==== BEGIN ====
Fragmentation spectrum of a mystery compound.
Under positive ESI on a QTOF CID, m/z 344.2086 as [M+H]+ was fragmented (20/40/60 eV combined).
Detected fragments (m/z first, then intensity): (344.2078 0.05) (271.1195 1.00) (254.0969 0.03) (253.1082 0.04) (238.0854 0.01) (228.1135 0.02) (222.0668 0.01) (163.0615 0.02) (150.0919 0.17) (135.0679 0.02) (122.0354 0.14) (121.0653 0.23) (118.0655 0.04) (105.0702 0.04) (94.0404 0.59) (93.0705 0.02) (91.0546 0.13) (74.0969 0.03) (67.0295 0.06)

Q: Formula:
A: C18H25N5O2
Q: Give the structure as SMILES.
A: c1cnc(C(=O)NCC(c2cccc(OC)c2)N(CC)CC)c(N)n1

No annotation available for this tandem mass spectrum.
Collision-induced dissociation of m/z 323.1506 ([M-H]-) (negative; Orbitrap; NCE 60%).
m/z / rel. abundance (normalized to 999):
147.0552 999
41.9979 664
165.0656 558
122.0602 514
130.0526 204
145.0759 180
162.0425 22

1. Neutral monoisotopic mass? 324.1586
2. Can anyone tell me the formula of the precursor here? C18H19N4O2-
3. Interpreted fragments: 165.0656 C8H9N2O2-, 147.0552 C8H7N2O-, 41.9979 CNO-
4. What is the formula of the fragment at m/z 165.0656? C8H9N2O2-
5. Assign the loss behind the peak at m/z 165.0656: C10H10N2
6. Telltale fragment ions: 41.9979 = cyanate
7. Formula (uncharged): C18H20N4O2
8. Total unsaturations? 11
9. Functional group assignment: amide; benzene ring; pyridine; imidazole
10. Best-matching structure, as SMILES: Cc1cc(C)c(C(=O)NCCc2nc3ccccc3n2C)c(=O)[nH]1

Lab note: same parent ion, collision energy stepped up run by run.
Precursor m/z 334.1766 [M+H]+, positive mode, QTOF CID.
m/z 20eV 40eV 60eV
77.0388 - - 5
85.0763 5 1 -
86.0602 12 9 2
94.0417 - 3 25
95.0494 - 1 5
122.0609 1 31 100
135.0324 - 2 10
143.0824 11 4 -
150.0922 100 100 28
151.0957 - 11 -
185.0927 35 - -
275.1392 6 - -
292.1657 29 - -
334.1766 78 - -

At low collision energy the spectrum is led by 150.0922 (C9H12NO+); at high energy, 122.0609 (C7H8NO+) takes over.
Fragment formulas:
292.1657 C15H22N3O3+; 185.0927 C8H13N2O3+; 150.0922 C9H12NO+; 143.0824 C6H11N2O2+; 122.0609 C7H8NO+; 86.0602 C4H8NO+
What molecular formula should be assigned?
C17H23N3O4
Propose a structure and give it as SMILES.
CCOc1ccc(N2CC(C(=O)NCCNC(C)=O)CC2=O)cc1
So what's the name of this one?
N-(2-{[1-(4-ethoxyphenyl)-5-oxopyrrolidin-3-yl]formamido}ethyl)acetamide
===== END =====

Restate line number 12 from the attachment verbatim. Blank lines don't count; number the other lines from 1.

41.9979 664